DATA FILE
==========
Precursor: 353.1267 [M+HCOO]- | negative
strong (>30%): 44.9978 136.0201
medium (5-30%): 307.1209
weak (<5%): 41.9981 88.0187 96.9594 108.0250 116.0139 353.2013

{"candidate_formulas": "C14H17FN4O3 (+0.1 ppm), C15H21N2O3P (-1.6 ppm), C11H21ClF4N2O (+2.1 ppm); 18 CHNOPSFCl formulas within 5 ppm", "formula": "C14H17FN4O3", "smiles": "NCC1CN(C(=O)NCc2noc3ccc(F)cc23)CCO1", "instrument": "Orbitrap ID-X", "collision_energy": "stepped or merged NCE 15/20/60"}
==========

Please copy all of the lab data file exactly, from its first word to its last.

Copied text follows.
Precursor: 353.1267 [M+HCOO]- | negative
strong (>30%): 44.9978 136.0201
medium (5-30%): 307.1209
weak (<5%): 41.9981 88.0187 96.9594 108.0250 116.0139 353.2013

{"candidate_formulas": "C14H17FN4O3 (+0.1 ppm), C15H21N2O3P (-1.6 ppm), C11H21ClF4N2O (+2.1 ppm); 18 CHNOPSFCl formulas within 5 ppm", "formula": "C14H17FN4O3", "smiles": "NCC1CN(C(=O)NCc2noc3ccc(F)cc23)CCO1", "instrument": "Orbitrap ID-X", "collision_energy": "stepped or merged NCE 15/20/60"}